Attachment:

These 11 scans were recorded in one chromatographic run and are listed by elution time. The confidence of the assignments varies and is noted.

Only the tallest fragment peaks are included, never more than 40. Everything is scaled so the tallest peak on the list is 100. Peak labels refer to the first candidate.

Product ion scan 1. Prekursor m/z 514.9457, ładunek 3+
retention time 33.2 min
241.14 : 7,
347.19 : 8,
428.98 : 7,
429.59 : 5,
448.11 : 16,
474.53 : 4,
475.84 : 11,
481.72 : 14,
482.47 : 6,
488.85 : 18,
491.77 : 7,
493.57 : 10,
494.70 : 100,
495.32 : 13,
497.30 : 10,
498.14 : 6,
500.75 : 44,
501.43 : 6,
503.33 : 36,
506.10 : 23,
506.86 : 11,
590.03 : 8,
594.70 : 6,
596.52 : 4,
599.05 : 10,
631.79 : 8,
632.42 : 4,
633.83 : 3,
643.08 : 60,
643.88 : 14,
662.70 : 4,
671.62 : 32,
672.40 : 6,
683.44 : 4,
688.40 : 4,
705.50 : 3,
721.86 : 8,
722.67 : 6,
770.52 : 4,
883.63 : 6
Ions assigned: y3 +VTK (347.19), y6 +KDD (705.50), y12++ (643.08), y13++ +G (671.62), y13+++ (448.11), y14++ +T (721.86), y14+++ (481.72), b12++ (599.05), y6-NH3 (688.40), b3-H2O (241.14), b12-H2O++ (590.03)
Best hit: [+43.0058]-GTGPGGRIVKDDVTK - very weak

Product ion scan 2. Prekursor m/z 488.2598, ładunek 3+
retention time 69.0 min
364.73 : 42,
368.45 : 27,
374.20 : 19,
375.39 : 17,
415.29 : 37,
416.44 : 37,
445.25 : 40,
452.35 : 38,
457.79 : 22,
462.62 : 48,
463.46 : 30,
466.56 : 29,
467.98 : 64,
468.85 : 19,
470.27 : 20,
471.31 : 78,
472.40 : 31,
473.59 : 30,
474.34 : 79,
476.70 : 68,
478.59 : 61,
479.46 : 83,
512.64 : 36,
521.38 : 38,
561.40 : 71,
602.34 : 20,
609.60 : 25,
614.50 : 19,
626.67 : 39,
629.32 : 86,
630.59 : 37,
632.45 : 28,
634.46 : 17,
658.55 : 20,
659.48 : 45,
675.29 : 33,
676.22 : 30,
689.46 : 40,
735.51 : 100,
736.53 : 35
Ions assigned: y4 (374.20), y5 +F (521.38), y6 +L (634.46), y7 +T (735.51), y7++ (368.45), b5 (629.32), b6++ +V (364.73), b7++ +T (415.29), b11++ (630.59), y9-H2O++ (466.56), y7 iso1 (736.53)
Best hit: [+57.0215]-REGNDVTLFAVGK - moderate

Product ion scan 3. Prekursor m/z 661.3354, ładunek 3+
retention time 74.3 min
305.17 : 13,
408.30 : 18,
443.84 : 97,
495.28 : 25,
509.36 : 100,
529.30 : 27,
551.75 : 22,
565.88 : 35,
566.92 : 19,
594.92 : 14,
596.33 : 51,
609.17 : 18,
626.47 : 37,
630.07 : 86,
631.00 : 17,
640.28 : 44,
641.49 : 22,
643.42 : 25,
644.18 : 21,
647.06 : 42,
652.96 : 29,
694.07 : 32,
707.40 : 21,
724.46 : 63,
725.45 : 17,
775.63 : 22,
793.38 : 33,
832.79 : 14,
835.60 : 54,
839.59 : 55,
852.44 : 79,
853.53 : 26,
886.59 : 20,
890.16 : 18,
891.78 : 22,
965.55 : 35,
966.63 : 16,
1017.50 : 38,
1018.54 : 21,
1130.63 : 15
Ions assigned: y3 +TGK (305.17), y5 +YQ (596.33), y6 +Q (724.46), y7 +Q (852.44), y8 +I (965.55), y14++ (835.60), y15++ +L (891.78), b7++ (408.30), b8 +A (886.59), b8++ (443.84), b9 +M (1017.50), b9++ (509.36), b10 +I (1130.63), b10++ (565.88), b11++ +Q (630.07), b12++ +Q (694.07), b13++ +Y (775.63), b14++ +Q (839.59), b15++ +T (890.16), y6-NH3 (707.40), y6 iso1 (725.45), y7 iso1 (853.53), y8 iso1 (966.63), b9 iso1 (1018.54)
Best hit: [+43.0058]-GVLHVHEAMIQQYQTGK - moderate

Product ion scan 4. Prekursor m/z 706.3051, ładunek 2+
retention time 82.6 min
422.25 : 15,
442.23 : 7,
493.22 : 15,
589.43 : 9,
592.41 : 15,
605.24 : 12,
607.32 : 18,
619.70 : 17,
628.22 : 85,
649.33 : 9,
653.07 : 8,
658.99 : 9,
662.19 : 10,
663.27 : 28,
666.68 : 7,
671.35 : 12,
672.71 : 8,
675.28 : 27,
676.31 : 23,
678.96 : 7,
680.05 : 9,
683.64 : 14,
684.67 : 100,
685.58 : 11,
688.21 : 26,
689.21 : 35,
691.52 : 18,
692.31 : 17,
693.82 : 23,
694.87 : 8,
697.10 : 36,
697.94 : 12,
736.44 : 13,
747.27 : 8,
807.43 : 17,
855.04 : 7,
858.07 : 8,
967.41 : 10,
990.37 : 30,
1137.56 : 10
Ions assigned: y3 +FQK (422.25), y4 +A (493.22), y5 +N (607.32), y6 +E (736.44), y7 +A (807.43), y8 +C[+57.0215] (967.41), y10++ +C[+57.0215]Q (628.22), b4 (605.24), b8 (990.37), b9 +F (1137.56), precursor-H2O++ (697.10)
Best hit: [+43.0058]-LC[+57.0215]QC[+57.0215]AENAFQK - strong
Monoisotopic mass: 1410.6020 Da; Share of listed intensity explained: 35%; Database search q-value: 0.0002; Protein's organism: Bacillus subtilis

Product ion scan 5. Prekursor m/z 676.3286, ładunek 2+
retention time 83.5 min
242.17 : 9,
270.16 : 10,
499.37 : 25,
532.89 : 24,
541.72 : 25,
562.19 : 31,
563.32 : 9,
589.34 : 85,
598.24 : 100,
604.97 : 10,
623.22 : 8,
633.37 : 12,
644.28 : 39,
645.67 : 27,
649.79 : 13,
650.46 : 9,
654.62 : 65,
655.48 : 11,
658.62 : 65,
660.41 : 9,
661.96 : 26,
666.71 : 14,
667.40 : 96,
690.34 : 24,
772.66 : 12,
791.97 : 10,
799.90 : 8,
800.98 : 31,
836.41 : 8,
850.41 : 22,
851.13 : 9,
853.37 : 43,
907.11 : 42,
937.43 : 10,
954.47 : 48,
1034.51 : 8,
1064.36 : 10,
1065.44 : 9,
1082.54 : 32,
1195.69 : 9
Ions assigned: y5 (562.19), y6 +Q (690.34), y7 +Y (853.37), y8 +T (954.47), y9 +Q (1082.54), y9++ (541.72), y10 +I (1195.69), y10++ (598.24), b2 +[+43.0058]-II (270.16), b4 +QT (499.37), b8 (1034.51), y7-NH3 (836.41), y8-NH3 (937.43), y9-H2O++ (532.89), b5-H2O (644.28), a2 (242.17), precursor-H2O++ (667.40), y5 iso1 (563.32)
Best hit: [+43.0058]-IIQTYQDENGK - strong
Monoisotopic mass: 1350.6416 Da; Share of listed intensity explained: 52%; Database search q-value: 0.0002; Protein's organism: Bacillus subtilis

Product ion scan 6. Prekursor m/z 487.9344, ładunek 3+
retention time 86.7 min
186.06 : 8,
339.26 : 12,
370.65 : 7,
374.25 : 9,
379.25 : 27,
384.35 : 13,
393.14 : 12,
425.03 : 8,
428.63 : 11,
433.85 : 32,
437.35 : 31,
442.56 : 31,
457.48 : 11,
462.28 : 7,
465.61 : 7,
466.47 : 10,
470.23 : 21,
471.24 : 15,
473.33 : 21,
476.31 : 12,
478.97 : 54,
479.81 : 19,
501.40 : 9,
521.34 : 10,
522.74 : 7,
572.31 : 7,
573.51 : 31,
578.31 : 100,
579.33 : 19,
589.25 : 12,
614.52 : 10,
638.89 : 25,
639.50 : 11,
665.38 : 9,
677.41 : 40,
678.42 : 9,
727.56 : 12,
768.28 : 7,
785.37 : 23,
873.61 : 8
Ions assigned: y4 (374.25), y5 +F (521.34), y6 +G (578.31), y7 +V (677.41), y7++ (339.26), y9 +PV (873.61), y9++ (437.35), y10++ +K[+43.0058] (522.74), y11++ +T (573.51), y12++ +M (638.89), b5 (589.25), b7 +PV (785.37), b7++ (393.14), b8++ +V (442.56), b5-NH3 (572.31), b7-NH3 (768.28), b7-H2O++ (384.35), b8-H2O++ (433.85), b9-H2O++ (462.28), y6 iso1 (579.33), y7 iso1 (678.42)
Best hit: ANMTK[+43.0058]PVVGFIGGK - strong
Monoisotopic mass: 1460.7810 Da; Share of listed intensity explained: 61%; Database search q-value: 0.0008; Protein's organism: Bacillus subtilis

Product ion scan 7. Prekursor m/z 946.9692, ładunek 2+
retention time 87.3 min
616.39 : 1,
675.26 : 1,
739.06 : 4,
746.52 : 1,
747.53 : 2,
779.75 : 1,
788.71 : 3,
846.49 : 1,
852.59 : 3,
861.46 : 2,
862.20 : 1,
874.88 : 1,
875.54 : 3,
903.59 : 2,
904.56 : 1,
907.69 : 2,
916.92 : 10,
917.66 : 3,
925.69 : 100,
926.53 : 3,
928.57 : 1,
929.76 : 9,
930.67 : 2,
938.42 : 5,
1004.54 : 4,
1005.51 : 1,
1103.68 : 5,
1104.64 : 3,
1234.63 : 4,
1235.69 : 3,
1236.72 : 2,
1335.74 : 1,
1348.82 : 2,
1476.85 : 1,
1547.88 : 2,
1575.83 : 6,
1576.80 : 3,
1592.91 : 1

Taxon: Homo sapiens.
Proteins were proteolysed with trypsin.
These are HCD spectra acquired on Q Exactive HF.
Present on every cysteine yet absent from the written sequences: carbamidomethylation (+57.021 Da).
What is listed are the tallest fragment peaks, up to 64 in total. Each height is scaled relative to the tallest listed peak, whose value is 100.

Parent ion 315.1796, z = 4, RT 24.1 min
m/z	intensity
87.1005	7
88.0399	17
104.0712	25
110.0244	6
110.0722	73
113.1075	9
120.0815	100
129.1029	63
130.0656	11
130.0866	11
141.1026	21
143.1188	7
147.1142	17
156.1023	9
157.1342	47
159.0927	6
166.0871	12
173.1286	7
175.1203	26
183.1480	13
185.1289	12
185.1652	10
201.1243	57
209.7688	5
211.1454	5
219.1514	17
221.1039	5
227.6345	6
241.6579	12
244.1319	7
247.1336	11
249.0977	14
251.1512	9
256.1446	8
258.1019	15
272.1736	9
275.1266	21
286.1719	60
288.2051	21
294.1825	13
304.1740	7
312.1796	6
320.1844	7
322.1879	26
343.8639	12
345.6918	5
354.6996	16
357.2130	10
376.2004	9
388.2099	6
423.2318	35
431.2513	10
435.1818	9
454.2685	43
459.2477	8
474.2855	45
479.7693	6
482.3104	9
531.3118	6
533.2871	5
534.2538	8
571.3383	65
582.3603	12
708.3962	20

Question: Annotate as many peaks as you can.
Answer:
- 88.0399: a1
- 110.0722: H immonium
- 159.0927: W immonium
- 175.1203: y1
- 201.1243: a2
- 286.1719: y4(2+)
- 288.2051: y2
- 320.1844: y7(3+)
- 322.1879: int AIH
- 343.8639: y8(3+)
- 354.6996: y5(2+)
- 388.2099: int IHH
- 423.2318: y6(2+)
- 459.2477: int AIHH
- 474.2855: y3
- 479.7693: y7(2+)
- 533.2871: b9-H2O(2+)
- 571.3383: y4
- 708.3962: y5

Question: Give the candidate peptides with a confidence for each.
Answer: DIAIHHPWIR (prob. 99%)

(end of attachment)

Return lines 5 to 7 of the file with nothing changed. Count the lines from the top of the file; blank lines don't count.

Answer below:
241.14 : 7,
347.19 : 8,
428.98 : 7,